There’s only one sports/comedy podcast that would feature a guest (Zach Galifianakis) talking about Neil Postman’s Amusing Ourselves To Death and the hosts extensively quoting the last paragraph of The Great Gatsby: Sklarbro Country, which almost single-handedly aspires to close the seemingly impregnable gulf between jocks and brains. Zach Galifianakis’ oddball energy is a weird fit for the endlessly enthusiastic Sklarbro Country, but he’s nevertheless a funny and engaging guest who is unexpectedly poignant discussing his love of his family and the bond he shares with his comedy colleagues. The affection between Galifianakis and the Sklars is palpable, but the podcast would be worth listening to for its rollicking commentary on an Australian penguin theft gone awry. [NR]

Sound Opinions: #335: The Return Of The Rock Doctors, Jack White Review And Greg’s DIJ
Despite its potential cheesiness, Sound Opinions’ “Rock Doctors” segment— “prescribing” music recommendations to listeners in some kind of rut—finds Greg Kot and Jim DeRogatis making excellent judgments this episode. DeRogatis talks one guest into using a Loudon Wainwright III song at her wedding reception, and Kot tries to turn a couple on to the excellent new Heartless Bastards record, Arrow. Plus, said couple turns out to share Kot and DeRogatis’ talent for genially slagging on each other’s musical tastes, which makes this one of Sound Opinions more well-rounded and agreeable episodes of late. [SG]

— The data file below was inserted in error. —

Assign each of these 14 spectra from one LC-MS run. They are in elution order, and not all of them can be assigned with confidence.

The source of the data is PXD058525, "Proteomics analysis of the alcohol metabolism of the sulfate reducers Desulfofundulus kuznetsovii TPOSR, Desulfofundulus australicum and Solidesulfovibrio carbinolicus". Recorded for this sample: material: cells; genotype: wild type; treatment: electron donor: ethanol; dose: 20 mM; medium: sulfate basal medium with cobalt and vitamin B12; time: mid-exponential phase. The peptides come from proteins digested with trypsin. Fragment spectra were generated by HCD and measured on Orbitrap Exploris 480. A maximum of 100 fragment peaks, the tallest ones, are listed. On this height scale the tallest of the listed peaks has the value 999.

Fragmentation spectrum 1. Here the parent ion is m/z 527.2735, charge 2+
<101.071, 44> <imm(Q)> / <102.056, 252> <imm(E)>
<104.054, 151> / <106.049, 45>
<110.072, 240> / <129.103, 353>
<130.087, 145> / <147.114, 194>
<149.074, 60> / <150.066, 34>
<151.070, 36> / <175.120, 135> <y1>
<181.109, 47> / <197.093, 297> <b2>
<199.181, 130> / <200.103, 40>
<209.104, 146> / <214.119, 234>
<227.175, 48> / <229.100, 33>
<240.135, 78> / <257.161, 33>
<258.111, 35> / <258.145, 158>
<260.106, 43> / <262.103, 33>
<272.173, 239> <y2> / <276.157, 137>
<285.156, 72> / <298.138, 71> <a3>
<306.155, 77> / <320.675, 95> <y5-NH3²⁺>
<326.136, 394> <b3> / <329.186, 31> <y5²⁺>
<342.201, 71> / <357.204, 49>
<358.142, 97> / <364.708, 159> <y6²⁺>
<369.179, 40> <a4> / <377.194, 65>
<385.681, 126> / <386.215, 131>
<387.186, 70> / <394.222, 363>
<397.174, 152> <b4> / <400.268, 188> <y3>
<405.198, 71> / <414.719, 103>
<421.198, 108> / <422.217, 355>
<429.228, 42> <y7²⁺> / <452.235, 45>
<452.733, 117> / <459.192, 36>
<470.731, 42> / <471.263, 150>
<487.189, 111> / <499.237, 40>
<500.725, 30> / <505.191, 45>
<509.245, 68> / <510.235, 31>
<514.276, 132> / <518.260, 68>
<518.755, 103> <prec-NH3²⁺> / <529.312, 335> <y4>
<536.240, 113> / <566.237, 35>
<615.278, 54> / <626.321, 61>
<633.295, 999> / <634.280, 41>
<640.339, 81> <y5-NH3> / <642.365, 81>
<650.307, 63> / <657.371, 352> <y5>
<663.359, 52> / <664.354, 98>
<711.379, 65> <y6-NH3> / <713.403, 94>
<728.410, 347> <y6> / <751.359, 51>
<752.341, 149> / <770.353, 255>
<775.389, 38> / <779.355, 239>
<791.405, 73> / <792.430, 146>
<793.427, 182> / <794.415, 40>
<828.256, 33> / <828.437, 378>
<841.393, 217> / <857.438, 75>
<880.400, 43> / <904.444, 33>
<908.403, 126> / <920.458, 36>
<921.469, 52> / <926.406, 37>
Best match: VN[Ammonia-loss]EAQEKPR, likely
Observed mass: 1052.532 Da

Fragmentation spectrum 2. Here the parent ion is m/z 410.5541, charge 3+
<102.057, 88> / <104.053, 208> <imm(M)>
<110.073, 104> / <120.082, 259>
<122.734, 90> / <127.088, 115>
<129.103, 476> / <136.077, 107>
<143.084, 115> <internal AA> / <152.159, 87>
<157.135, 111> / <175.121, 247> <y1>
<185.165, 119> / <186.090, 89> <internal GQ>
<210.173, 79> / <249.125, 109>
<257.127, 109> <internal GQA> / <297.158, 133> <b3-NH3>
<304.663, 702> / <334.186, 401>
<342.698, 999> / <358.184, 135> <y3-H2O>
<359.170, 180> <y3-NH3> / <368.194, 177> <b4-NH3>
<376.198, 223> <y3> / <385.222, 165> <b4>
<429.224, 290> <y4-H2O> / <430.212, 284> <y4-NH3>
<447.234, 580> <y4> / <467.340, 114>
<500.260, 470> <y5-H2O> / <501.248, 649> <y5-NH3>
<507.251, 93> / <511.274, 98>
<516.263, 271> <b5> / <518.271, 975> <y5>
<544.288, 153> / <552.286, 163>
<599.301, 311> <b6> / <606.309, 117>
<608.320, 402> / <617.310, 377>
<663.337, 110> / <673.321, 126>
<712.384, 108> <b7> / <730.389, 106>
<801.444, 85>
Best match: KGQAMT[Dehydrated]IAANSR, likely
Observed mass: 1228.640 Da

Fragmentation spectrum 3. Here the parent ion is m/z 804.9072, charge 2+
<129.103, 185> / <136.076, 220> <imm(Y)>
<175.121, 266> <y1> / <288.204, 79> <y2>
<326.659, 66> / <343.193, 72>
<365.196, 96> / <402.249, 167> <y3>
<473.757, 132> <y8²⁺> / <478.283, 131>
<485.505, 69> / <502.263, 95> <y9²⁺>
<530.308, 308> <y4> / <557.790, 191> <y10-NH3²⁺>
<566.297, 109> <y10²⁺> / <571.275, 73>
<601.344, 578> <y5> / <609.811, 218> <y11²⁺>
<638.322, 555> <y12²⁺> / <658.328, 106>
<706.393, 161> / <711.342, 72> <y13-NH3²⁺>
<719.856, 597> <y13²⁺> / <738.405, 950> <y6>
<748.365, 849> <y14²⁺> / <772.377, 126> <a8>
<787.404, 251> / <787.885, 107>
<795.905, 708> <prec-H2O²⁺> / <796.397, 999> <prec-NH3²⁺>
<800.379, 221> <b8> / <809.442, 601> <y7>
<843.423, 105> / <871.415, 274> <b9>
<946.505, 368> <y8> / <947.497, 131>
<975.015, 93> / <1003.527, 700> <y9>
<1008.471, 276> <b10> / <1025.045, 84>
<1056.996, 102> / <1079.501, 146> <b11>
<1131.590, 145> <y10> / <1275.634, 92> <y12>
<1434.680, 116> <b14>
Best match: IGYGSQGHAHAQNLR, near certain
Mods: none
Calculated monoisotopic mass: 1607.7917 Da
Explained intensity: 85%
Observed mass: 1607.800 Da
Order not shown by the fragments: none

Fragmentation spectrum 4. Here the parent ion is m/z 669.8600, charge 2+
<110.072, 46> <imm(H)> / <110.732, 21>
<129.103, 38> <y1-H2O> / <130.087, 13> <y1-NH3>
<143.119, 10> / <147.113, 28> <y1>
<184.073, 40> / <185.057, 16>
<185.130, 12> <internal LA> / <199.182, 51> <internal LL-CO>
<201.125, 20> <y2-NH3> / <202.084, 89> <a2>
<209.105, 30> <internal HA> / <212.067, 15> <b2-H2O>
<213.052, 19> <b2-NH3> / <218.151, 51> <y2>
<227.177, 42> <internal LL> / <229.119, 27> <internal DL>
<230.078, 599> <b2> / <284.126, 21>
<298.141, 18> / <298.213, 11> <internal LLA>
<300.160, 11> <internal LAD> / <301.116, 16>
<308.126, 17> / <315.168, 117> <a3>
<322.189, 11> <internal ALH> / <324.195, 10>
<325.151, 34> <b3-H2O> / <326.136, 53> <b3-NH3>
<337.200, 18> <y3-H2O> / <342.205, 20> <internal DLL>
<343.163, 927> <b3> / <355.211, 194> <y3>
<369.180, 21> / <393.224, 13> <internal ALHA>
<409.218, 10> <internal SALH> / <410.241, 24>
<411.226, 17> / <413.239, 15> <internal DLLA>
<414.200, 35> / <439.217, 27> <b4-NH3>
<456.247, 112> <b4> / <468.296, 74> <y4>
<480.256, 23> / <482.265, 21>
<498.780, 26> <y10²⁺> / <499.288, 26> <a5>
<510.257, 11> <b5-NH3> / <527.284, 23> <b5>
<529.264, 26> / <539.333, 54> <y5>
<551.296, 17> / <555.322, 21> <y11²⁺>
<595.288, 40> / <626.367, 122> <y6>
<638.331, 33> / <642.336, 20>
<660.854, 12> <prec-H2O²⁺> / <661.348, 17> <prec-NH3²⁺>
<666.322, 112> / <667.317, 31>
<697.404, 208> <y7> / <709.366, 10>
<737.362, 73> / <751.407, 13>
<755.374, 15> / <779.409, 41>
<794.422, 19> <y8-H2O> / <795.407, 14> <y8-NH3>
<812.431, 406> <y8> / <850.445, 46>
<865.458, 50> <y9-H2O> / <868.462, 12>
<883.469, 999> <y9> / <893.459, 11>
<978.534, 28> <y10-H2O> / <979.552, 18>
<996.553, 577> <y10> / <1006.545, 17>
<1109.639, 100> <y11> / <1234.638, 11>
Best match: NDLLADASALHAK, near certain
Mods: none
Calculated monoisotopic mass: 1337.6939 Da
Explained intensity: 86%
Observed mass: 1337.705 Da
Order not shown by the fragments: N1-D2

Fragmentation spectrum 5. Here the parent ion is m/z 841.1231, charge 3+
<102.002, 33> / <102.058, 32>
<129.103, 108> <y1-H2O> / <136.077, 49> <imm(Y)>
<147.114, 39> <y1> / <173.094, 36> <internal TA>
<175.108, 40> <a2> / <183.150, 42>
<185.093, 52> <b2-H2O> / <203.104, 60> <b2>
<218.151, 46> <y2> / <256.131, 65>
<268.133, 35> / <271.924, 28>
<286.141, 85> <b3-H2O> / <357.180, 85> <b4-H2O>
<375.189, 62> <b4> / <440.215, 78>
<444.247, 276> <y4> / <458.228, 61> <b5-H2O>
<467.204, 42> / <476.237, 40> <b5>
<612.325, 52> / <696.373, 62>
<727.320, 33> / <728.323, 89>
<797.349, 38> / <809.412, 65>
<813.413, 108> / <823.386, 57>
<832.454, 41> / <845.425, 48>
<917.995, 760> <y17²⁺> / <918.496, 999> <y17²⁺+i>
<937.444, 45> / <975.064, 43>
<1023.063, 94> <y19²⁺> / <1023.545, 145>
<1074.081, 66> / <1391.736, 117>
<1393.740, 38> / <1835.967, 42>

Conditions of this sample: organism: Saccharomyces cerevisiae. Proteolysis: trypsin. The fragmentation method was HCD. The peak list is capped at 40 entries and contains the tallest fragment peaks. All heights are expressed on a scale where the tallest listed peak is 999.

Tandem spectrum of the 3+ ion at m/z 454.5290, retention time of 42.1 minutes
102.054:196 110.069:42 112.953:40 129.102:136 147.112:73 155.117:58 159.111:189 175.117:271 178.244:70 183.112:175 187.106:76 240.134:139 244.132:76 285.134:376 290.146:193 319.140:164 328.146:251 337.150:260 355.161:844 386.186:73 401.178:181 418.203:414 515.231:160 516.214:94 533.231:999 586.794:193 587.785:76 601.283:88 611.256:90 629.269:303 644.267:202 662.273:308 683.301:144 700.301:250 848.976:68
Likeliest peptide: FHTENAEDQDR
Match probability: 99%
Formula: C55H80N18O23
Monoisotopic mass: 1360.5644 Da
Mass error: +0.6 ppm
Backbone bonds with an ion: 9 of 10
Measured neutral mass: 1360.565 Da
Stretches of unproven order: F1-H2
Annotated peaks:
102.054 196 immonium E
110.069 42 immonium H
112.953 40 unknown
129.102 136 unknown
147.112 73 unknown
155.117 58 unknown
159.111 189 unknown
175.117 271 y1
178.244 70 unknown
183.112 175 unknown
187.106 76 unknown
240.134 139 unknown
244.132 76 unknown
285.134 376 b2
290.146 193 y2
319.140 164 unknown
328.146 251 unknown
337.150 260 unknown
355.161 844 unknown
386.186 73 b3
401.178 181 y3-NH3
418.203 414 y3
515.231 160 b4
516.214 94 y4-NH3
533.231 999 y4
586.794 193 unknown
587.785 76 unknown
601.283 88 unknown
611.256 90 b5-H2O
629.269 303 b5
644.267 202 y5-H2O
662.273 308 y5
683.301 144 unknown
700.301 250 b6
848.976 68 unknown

Stuff You Missed In History ClassHorace Wells And The Gas War
This episode’s title references dental anesthesia, so this episode will appeal greatly to fans of medical history and Steve Martin’s character in Little Shop Of Horrors. The hosts tease that Horace Wells may be the inspiration for Dr. Jekyll and Mr. Hyde, and the episode provides many historical anecdotes about the weird effects nitrous oxide had on people. It turns out that mandrake, opium, and other 200-year-old sedatives make for darkly amusing stories, including one about a tongue amputation gone awry. As a pioneer of pain relief and a passionate advocate for preventative and children’s dentistry, Wells seemed destined for greatness, but this episode traces the sad end to an important man’s life. [DT]


Stuff You Should Know: How Did Language Evolve?
Co-host Josh Clark introduces a rare audio gimmick near the top of this episode and plays a minefield sound effect, to imply that the murkier areas of linguistics history are contentious. Luckily Clark and co-host Chuck Bryant have brought the research of neurosurgeons along with their bells and whistles. Bryant is also well-versed on the topic, and both hosts are champions of communication—or verbalization, because even pigeons can technically communicate. The lack of historical evidence makes for some occasional rough spots; listeners will enjoy it all, but the hosts’ enthusiasm and lack of evidence give the impression that this isn’t an exact science. [DT]

Uhh Yeah Dude #320